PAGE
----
Although Title IX requires schools to create their own policies guided by federal law, it gives them leeway in how they are shaped. This has led to a mish-mash of policies. “Some universities have chosen to remain silent on mandatory reporting,” said Jill Engle, a professor of clinical law at Penn State University and the author of a 2015 paper on mandatory reporting. Others have crafted their own approaches.
The University of Northern Iowa simply requires any employee who is “aware of” incidents involving harassment to report them, while students are “encouraged” to do so. At the University of Oregon, an employee is obligated to report an incident if he or she has “reportable evidence” of a problem. At Texas A&M, all employees must report “alleged or suspected” activity.
Engle said many schools do not independently craft their own policies. Instead, they pay tens of thousands of dollars to consultants to develop Title IX language that will keep them out of courtrooms. These policies – which tend to view exceptions as forms of legal exposure — almost always ignore the student press and its advisers, said Bob Bergland, who chairs the First Amendment Advocacy Committee of the College Media Association, which supports college media advisers.
“In some ways, universities would be reluctant to carve out an exception” for journalism advisers, Bergland said, “and because there are so few other exceptions they would not want to include them.”
Frank LoMonte, senior legal fellow at the Student Press Law Center, said there is “a subset of situations where compelling someone to report is wrong. And that starts when you start telling people they cannot confide in journalists.”
“It’s well known that a doctor or a lawyer cannot divulge information like this, even on campus,” he argued.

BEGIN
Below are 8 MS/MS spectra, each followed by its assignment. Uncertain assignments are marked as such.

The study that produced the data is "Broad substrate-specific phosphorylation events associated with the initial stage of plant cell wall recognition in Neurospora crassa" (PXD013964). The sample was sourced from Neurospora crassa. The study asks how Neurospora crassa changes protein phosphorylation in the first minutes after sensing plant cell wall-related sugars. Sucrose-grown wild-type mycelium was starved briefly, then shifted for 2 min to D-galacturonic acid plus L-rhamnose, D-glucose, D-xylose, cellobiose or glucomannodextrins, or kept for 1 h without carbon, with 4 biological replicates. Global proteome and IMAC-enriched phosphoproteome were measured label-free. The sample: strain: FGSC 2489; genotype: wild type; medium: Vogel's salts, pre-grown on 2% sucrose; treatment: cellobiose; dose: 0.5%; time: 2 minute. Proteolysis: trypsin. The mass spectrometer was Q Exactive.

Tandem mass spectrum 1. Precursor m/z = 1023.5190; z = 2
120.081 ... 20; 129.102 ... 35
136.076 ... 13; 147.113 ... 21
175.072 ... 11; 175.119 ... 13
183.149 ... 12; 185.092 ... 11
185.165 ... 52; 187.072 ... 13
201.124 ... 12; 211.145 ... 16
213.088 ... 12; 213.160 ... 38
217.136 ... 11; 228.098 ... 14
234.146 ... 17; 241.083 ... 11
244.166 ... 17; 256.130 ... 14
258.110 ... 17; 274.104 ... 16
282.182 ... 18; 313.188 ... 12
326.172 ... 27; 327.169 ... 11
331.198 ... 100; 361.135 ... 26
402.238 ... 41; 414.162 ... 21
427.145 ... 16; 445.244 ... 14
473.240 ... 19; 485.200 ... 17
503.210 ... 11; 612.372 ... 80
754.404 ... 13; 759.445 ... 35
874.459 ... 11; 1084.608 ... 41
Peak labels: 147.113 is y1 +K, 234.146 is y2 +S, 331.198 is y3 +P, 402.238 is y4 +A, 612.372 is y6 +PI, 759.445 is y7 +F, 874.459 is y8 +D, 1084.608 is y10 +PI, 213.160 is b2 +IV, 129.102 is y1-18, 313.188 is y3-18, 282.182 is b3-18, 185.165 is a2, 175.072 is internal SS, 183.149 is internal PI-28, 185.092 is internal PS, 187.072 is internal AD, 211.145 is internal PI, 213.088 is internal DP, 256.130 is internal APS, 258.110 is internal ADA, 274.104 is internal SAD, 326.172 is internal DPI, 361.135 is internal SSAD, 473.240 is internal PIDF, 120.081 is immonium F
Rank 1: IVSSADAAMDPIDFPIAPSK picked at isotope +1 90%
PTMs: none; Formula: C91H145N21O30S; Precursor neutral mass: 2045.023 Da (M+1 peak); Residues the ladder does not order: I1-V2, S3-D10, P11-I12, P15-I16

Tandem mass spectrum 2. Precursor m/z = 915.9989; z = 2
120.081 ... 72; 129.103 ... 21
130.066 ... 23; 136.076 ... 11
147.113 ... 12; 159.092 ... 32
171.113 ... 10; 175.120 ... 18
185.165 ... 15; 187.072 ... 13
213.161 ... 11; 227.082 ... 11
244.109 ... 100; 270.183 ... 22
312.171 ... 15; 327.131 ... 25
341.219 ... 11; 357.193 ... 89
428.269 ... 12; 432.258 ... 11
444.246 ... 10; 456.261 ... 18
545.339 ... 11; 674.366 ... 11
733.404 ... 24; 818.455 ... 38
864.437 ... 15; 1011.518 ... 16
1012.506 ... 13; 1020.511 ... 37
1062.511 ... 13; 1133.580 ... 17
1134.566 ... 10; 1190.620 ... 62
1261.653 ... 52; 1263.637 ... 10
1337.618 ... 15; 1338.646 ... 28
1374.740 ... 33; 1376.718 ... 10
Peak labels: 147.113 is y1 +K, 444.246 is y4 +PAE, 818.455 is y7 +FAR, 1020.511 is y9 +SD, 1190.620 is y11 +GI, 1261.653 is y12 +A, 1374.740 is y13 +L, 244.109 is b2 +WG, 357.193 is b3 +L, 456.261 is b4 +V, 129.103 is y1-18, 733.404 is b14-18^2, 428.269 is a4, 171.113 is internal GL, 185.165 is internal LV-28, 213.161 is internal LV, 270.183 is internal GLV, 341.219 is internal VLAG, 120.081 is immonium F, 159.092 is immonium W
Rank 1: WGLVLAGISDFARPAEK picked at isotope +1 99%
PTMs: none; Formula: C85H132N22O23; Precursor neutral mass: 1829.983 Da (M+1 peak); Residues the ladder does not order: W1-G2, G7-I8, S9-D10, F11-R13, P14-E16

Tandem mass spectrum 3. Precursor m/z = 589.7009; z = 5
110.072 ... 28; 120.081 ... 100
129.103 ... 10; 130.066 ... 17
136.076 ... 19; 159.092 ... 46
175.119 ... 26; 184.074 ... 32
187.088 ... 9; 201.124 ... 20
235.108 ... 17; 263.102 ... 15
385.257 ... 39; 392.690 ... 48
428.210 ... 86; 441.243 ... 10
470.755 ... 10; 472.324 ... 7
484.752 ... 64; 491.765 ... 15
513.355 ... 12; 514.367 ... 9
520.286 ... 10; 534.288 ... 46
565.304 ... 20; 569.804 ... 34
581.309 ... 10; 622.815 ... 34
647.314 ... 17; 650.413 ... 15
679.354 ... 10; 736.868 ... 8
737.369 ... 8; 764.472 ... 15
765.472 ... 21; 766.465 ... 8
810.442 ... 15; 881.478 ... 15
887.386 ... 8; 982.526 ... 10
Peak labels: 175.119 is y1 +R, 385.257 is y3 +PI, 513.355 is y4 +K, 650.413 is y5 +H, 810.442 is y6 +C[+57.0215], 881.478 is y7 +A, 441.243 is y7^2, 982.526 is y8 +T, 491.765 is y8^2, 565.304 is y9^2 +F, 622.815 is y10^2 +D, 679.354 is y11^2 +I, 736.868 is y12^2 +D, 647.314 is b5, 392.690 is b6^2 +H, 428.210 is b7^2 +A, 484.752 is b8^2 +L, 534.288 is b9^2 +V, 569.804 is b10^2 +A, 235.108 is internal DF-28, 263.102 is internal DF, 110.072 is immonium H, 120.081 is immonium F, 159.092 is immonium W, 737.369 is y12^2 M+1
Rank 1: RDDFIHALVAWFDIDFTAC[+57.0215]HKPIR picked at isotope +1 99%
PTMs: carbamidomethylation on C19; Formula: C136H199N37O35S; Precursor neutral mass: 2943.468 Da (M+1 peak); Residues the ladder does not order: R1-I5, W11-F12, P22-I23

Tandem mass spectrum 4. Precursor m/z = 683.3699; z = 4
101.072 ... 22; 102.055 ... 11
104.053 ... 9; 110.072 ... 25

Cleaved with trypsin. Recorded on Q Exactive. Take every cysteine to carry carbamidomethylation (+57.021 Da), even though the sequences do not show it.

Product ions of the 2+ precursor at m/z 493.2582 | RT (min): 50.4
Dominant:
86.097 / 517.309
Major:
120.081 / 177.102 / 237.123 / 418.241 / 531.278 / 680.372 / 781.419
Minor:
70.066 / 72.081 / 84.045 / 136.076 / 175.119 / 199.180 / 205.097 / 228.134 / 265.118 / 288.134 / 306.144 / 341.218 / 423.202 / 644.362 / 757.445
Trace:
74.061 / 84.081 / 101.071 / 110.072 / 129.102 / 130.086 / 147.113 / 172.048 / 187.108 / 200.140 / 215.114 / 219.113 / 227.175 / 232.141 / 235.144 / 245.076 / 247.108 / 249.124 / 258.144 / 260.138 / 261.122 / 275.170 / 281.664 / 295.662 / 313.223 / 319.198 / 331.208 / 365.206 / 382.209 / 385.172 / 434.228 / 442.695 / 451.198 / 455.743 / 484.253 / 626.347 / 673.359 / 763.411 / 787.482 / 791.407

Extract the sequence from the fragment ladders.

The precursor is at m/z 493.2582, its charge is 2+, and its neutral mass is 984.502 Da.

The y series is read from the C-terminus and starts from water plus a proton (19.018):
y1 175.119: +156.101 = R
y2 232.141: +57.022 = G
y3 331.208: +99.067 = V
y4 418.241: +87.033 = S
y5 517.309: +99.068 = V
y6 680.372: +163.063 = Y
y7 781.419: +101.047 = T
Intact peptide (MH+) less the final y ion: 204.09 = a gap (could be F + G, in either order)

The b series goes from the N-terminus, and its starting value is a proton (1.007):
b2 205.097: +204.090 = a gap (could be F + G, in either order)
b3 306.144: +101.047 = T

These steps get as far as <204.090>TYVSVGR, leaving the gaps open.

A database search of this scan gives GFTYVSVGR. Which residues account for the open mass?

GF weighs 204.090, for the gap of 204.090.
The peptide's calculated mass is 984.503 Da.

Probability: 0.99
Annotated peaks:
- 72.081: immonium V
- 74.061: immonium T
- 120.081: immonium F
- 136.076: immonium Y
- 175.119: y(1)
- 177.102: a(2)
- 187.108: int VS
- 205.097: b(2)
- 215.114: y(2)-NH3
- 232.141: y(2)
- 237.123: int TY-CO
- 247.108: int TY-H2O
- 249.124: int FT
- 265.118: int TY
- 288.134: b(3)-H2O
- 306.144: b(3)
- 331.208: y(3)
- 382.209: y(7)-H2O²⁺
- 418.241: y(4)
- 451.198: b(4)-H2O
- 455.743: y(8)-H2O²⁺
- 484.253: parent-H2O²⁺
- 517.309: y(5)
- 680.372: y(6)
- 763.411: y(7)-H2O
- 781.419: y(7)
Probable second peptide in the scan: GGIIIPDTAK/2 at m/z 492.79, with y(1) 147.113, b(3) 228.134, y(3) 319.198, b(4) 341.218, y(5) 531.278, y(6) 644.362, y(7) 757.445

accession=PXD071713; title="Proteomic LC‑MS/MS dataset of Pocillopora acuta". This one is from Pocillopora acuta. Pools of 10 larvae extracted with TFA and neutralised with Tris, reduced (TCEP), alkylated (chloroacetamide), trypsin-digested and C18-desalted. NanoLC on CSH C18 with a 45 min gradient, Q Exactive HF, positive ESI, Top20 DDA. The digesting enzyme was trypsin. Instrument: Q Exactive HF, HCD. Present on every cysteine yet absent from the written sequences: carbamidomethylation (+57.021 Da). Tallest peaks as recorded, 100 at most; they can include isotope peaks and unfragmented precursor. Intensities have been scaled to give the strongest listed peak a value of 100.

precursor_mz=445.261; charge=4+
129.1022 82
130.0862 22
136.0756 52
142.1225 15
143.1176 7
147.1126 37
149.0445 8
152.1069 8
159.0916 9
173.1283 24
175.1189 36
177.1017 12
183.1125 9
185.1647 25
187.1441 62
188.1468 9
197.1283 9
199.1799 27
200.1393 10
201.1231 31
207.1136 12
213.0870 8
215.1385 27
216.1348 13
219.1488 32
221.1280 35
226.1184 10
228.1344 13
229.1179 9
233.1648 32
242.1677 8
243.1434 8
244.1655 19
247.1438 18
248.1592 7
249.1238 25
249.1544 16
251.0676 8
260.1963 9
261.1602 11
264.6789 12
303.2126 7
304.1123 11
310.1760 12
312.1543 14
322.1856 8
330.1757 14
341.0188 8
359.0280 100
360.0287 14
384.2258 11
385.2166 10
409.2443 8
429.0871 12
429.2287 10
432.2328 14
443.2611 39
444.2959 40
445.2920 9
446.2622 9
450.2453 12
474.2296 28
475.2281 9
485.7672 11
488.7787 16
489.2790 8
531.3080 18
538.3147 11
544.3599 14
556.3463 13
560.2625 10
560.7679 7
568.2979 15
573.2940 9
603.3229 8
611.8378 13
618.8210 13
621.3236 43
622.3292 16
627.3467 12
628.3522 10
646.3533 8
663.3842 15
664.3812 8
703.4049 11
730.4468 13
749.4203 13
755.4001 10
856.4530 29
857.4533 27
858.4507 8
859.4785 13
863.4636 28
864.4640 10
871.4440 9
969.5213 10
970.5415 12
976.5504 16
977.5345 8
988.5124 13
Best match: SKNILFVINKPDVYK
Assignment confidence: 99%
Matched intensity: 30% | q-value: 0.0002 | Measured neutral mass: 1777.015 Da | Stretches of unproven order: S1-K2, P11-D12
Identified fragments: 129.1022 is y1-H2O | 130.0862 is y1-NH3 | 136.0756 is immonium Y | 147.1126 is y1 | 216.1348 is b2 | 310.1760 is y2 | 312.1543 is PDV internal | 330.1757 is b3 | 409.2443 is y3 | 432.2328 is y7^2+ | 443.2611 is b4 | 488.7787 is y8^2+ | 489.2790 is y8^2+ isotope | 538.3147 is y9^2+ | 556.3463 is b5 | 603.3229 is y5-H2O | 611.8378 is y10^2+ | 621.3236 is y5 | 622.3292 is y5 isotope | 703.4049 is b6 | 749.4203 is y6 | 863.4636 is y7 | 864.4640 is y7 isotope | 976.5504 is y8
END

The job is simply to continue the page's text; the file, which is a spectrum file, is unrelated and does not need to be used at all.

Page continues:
So far, the harassment-reporting mandate many schools require has not been tested in the courts to see how they square with shield laws, LoMonte added.
State shield laws protect journalists from being forced to disclose their sources and are in place in 40 states, including Texas.
Malone’s lawyer, Jay Ellwanger, wrote in a letter to the university that, as an adviser to the student newspaper, his client is “protected by the Texas Free Flow of Information Act, as well as the First Amendment.”
But the school says the reprimand of Malone will remain a mark against him pending a grievance process, and it will not discuss the matter further.
“A private sector journalist is one thing, but a university employee isn’t covered [by the state shield law],” said Copelin, the Texas A&M System spokesman. “If someone wants an exception, he will probably have to get the law changed.”
The reporter of the story, Quanecia Fraser, was not sanctioned.
“She did the right thing and reported it to her supervisor,” Copelin said, referring to journalism adviser Malone.
Bergland of the College Media Association spread kudos to Malone. “He and his students should be praised for bringing to light a Title IX violation,” he said. “This professor created this boldness in reporting.”
Steve Miller can be reached at [email protected].